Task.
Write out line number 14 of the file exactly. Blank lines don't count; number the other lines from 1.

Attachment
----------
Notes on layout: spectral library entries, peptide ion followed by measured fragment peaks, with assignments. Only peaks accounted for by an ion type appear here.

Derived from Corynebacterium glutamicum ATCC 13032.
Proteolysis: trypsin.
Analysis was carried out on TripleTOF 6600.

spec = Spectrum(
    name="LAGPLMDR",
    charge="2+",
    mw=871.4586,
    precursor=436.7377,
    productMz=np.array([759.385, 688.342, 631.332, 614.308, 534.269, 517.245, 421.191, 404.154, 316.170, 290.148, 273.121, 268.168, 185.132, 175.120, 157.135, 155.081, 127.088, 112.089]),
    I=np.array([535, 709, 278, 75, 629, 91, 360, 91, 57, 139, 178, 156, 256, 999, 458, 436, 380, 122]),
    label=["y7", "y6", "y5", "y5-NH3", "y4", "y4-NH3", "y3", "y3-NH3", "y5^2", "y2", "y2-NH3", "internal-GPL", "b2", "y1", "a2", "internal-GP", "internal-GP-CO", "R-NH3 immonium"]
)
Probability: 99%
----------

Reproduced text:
Probability: 99%